Pollard to Quit As President Of UDC at End of Month
Wednesday, June 20, 2007
The president of the University of the District of Columbia will step down at the end of this month after five years as head of the city's public university.
William L. Pollard resigned yesterday, the board chairman said. But sources said that he was asked to leave when his contract ends June 30. Some people on campus were shocked; Pollard and the board had agreed to another five-year contract in October.
"We've had five great years," Pollard said in a statement released yesterday evening. "We've made great progress here and have much in which we can take justifiable pride, but now is a good time to transition to new challenges as I round out my career."
When Pollard arrived, the school had financial problems, run-down facilities, declining enrollment and low morale. Under his leadership, the school enrolled and retained more students, established a development office and added student services, spokesman Michael Andrews said. During Pollard's tenure, the law school was accredited for the first time, and the school has been reaccredited.
But sources said the board was concerned about management problems, including fundraising and maintenance issues and long-standing problems in the athletic department involving financial aid and academic eligibility.
Asked what Pollard's greatest accomplishments have been at UDC, board Chairman James W. Dyke Jr. said: "I think the fact that he was there for five years brought an era of stability to the university. That was very important, given in the past there has been significant turnover.
"He made a real good effort to reach out to students. He has obviously done a good job there. He has moved the university forward, brought stability. Now we're trying to build on that foundation to bring the university to the next level of excellence."
Dyke said the school faces a number of challenges, including launching a capital campaign "and getting our administrative house in order." The administration, with monitoring from a committee of trustees, is working on a plan to address problems in the athletic department in response to an NCAA investigation, he said.
"If we're going to continue to grow and progress," Dyke said, "we have to see a different UDC . . . a different campus plan, a campus that's friendly to students and alumni . . . more engaged with the District with respect to workforce training."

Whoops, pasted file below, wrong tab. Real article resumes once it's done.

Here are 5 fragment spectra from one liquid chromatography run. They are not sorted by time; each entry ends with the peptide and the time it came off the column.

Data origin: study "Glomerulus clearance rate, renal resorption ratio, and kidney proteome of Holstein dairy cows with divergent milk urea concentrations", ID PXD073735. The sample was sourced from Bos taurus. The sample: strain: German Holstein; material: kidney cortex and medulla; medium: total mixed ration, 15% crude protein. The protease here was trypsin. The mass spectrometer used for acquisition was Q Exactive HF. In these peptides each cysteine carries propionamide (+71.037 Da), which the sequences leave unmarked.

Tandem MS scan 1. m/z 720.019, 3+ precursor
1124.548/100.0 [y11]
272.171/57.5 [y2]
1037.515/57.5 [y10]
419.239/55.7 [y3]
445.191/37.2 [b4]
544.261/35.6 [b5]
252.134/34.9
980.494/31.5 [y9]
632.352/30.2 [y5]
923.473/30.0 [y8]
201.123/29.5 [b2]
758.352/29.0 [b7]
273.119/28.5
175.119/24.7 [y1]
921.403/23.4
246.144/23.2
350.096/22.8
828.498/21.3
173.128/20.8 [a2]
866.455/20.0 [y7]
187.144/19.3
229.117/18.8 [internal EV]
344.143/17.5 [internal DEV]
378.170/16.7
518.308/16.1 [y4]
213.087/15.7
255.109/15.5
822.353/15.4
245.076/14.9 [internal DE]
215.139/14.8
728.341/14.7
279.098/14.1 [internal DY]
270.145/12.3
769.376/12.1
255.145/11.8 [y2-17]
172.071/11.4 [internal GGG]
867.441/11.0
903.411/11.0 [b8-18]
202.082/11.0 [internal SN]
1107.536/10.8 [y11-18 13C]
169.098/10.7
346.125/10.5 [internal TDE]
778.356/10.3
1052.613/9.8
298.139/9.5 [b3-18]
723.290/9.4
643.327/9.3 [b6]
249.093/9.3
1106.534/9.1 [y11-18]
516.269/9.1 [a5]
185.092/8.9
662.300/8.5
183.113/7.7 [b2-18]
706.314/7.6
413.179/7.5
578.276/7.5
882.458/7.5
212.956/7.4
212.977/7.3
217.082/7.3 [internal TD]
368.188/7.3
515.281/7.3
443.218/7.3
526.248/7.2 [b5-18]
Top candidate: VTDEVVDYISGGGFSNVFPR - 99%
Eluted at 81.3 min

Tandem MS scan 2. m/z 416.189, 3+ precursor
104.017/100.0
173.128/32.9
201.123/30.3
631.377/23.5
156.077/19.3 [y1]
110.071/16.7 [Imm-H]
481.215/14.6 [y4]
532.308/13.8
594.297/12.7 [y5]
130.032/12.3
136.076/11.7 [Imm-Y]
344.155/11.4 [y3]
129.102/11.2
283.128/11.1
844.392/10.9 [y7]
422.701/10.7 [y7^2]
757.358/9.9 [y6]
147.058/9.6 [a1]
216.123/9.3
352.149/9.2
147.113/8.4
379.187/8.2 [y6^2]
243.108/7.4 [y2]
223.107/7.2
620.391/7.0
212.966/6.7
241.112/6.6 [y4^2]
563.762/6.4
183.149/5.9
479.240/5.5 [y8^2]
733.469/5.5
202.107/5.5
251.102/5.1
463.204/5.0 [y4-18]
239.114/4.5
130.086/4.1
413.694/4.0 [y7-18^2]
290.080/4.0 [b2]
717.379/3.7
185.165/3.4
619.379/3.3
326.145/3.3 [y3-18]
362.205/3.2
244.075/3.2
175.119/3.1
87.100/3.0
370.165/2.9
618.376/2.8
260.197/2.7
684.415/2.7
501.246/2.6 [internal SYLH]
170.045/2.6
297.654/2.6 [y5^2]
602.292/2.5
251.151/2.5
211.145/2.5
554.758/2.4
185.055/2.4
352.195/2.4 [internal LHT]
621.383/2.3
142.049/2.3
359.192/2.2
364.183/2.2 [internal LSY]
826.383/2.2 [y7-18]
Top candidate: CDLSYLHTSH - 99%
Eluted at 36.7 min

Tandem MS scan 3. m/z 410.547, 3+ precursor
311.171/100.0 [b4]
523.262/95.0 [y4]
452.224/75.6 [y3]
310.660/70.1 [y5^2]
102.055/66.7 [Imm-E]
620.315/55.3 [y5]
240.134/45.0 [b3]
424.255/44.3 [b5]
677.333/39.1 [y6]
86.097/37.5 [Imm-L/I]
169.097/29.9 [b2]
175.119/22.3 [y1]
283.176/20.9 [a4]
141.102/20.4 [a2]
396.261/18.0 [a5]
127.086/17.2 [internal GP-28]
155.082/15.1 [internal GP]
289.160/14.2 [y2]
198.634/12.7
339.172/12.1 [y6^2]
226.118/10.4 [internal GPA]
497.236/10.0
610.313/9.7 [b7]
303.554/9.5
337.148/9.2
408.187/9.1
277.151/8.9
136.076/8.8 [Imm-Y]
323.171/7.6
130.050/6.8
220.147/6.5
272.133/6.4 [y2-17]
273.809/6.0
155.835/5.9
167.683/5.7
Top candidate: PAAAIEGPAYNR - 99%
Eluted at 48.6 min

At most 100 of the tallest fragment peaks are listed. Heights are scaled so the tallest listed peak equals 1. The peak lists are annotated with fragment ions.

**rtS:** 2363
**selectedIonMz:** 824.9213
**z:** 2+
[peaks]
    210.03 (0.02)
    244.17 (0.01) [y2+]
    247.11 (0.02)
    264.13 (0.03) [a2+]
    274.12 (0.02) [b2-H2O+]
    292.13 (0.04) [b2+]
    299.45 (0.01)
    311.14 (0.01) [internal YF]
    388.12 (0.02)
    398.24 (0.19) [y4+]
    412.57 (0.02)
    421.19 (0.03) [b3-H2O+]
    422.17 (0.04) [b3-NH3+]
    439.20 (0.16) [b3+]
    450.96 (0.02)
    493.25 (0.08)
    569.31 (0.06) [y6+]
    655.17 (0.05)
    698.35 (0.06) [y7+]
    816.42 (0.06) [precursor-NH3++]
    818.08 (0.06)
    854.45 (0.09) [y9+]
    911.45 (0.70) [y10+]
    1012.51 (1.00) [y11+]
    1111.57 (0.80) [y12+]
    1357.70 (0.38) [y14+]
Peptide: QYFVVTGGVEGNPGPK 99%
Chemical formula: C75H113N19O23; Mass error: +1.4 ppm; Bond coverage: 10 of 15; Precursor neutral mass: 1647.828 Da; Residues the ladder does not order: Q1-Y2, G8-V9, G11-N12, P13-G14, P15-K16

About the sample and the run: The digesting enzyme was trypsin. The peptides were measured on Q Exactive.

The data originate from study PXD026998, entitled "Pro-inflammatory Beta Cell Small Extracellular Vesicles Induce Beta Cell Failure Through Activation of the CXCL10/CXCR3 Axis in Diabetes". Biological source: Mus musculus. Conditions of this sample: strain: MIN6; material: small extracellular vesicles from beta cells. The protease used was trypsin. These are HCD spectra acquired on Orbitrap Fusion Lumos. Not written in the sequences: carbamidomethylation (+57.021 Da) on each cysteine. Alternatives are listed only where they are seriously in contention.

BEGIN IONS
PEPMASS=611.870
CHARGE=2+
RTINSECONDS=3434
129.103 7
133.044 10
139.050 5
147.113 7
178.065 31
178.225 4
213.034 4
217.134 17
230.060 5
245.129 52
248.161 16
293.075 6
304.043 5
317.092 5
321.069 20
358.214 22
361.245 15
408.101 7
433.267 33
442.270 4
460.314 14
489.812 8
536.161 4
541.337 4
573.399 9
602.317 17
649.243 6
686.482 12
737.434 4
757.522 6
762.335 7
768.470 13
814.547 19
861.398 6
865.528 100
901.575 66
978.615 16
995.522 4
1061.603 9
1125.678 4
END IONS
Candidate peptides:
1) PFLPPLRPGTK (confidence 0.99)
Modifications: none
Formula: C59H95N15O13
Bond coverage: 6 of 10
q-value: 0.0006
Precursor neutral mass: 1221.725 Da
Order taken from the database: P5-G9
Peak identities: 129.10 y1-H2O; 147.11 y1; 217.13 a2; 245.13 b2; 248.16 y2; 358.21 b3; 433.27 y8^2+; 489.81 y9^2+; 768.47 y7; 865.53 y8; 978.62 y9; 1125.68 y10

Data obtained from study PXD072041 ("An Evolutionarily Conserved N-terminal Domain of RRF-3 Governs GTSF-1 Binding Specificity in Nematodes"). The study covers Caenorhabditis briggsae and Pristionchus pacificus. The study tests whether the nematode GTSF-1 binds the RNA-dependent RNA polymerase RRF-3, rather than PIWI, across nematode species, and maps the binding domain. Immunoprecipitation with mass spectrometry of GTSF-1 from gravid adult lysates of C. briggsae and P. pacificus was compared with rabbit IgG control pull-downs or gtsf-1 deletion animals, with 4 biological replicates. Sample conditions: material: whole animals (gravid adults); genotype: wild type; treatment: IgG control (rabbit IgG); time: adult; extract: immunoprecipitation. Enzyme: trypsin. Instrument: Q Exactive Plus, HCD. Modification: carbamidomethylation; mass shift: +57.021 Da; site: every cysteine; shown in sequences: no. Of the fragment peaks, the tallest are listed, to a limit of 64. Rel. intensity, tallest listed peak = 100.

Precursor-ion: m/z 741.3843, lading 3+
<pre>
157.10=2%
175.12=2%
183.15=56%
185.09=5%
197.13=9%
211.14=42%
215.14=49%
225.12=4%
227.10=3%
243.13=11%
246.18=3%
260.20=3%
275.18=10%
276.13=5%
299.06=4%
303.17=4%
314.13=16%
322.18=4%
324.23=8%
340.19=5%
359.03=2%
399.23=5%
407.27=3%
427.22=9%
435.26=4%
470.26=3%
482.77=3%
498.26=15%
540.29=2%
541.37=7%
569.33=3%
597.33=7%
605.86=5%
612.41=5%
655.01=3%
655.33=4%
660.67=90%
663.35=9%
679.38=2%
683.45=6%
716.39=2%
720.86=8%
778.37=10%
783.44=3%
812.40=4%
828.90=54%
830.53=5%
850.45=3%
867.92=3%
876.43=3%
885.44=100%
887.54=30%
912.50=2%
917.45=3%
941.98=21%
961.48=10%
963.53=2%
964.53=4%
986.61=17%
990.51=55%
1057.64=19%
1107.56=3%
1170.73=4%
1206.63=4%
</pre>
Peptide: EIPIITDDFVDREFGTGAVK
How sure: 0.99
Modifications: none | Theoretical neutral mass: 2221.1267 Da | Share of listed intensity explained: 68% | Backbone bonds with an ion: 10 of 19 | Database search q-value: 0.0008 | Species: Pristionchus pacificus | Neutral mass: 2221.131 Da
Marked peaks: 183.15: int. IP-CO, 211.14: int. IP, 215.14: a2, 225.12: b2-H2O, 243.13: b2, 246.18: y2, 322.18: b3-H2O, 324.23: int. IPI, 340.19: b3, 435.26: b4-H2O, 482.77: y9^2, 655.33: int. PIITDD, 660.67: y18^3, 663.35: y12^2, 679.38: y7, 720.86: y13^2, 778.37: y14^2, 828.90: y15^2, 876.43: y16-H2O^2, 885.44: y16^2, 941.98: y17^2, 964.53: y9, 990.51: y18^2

He said the board has been talking with the D.C. Council and the mayor about opportunities to improve UDC, including updating technology and records maintenance and studying the administrative structure.
Pollard did not return messages left for him yesterday evening.
"I'm shocked," said William Kellibrew IV, the senior class president. "I'm not happy about the situation. I think we've had a really great leader, and the school has definitely benefited from his work. . . . The university just at this point lacks a long-term vision. Where are we going if they keep removing presidents every few years?"
Stanley Jackson, a former District deputy mayor who came to UDC this year as chief of staff and senior vice president of operations, will take over day-to-day matters while the board launches a search for a new president.
In the meantime, Dyke and trustee Donald N. Langenberg, a former chancellor of the University System of Maryland, will work with the administration on operational and academic issues.
Dyke said the mayor's office and the council have been asked to take part in the search for a new president -- along with faculty members and others at the university -- including helping UDC officials identify prospects.
"We think it's important that the council and mayor be part of this process so they have a vested interest," Dyke said.